Thesis : In principle a case can be made on moral grounds both supportingand opposing capital punishment. Two different cases can be made. One is based on justice and the nature of amoral community. This leads to a defense of capital punishment.
The secondis based on love and the nature of an ideal spiritual community. This leads toa rejection of capital punishment. JUSTICE AND THE NATURE OF MORAL COMMUNITYA central principal of a just society is that every person has an equal right to”life, liberity, and happiness. ” Within that, an arguement for capitalpunishment forms along the following lines: some acts are so evil and sodestructive of a community that they void the right of the perpetrator to life. A community founded on moral principals has specific requirements. Theright to belong to a community is not unconditional.Order now
The privilege of livingand pursuing the good life in society is not certain. The essential reason onwhich community is built requires each citizen to honor the rightful claims ofothers. The precious live in a moral community must be so highly honoredthat those who do not honor the life of others void their own right tomembership. Those who violate the personhood of others, especially if this isdone persistently as a habit must pay the ultimate price. This must be donefor the sake of the community which was violated. We can debate whethersome non-lethal alternative is a suitable substitute for the death penalty.
Butthe standard of judgment is whether the punishment fits the crime and if ithonors the nature of the moral community. LOVE AND AN IDEAL SPIRITUAL COMMUNITYChristian live, is unconditional. It does not depend on the worthiness or valueof those to whom it is directed. It is persistent in seeking the good of othersregardless of whether they return the favor or even deserve to be treated wellon the basis of their own wrongdoing.
An ideal community would be madeup pf free and equal citizens devoted to a balance between individual needsand the advancement of common good. Communal life would be based onmutual love in which equality of giving and receiving was the social practise. Everyone would contribute to the best of ability. What would a community based on this kind of love do with thode whocommitted brutal acts of terror, violence, and murder? Put negatively, itwould not live by the philosophy of “an eye for an eye,a tooth for a tooth, anda life for a life. ” It would act to safeguard the members of the communityfrom further destruction. Those whe had shown no respect for life ould berestrained, permanently if necessary, so that they could not endanger othemembers of the community.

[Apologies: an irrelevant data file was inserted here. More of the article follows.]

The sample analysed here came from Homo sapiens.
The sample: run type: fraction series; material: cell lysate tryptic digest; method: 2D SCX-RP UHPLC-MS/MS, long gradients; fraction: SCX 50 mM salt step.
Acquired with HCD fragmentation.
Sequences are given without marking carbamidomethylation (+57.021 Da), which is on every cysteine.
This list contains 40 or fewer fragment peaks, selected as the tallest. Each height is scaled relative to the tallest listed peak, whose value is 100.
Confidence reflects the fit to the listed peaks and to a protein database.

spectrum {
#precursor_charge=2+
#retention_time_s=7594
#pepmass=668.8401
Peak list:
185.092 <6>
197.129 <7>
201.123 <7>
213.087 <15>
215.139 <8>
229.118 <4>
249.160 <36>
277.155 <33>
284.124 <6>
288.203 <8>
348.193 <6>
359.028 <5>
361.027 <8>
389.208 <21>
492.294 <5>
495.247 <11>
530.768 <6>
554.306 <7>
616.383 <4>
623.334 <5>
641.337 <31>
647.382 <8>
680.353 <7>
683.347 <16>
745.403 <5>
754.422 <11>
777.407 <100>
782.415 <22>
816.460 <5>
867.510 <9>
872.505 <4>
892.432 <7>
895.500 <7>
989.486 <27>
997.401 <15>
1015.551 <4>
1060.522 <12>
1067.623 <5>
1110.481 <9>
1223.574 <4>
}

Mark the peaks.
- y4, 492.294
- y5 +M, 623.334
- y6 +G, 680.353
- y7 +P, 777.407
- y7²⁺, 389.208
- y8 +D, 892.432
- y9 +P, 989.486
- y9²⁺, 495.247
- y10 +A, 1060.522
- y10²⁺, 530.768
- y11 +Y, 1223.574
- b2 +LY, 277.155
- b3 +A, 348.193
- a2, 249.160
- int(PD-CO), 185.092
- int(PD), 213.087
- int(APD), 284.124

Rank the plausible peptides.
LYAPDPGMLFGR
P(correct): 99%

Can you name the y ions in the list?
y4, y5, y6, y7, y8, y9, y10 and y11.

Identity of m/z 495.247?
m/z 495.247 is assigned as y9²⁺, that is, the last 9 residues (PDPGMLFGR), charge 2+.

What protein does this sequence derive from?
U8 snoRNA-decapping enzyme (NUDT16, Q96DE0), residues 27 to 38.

An ideal community would show mercy even tothose who had shown no mercy. It would return good for evil. Some kind ofservice to the community might be required as a way of partially makingamends. In brief, is the argument for and against capital punishment, one founded onjustice and the nature of moral community, the other resting on love and thenature of an ideal spiritual community. If we stand back from this descriptionand make an attempt at evaluation, one point is crucial. The love ethicrequires a high degree of moral achievement and maturity.
It is more suitablefor small, closely-knit communities in which members know each otherpersonally and in some depth. Forgiveness is best in a setting in whichpeople can participate in each aother’s lives. In short, for the moment the Christian witness to society is this: firstdemonstrate that capital punishment can be administered in a just andefficient manner. Then we will debate with you as to whether capitalpunishment is in priciple necessary, fitting and right or whether a humanesociety will find non-lethal alternatives to protect citizens from persistentlyviolent criminals. Until then the church should say “no” to this extrememeasure.
CAPITAL PUNISHMENTMaria Hall English 11203/14/97Mr. StevensCategory: Law